Formation damage due to chemical reactions or mechanical failure of the rock is a well-known issue in the oil and gas industry. In this paper, we look at injectivity changes of water injectors targeting unconsolidated formations as a result of sand channelization. In this situation, sand particles migrate from the formation matrix toward the wellbore and consequently affect permeability of the formation and completion components like frac-packs or gravel-packs. To simulate this phenomenon, we propose a model that decomposes the sand matrix into two different phases by means of their volumetric fractions. The first phase consists of the immobile granular phase while the other is the fraction of grains that are detached from the matrix and carried away by the fluid. The ratio of these two phases evolves over time by means of erosion and deposition. A finite element code for this model is developed and implemented for different reservoir conditions. The results show how local porosity evolves over time around the wellbore by the formation of channels that enhance the flow; however, upon well shut-in, flowback induced by the water hammer effect brings large amounts of sand into the well and fills it up. A study of the effect of frac-packs which are typical completions for wells targeting soft formations is performed to demonstrate potential damage of repetitive shut-ins on injectivity in these wells. The presented model appears as a robust tool to predict sand production for different completion systems to achieve more sustainable injection operations.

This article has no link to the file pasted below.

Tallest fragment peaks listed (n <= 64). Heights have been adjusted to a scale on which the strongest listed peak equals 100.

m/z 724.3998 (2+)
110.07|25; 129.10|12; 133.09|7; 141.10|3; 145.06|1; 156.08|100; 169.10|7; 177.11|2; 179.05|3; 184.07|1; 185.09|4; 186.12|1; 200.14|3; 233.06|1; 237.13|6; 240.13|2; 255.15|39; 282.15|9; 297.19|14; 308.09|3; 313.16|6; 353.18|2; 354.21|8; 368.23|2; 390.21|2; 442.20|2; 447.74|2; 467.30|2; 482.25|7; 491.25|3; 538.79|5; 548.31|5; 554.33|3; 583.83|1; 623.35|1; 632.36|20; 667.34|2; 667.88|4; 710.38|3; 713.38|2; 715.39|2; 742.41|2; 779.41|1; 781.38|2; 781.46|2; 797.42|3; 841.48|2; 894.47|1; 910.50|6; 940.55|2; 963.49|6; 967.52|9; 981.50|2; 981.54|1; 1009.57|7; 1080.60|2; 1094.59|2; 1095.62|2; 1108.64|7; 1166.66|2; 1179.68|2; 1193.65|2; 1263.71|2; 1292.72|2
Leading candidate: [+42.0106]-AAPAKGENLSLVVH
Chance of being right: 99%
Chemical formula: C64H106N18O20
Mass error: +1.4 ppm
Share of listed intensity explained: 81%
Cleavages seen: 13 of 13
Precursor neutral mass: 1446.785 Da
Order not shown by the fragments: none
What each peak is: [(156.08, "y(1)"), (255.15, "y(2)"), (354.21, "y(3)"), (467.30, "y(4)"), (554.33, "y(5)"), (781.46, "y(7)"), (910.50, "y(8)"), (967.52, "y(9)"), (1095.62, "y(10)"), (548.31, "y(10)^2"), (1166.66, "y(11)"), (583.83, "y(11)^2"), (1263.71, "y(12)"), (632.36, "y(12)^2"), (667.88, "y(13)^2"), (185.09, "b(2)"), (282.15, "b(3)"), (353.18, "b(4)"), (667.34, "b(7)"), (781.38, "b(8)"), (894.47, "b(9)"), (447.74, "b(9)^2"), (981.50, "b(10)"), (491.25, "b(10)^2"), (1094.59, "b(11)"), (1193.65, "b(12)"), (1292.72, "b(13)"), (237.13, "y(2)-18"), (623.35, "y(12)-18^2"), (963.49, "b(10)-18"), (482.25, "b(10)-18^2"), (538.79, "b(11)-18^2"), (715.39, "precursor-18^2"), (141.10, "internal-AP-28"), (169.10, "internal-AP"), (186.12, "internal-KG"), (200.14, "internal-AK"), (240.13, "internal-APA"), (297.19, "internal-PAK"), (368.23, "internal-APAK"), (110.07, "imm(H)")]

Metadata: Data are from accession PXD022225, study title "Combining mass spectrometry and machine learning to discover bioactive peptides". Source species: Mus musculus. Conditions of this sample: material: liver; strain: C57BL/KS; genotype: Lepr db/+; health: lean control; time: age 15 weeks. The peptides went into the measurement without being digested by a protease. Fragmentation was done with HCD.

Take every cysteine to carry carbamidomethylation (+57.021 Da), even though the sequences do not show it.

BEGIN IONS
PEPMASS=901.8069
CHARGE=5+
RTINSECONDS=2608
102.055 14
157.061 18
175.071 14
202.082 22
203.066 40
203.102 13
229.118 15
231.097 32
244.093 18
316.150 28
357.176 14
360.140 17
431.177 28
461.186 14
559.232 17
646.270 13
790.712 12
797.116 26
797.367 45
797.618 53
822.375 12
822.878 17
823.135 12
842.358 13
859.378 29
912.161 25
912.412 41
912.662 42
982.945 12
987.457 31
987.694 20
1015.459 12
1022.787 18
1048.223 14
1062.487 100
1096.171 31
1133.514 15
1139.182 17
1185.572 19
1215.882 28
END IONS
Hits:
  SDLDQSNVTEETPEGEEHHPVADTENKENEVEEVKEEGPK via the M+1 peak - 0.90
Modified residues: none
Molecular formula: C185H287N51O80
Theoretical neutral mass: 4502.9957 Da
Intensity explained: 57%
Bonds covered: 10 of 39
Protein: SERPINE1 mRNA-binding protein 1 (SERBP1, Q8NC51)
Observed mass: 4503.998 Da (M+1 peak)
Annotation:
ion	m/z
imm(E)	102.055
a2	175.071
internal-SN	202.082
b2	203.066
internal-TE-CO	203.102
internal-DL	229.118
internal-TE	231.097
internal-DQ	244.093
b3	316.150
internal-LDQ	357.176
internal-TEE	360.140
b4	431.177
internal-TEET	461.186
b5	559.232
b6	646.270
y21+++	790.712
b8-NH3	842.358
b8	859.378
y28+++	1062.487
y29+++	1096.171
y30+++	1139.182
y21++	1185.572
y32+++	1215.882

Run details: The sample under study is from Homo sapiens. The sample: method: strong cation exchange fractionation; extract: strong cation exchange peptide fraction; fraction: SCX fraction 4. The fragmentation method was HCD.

All Science Journal Classification (ASJC) codes
- Fuel Technology
- Geotechnical Engineering and Engineering Geology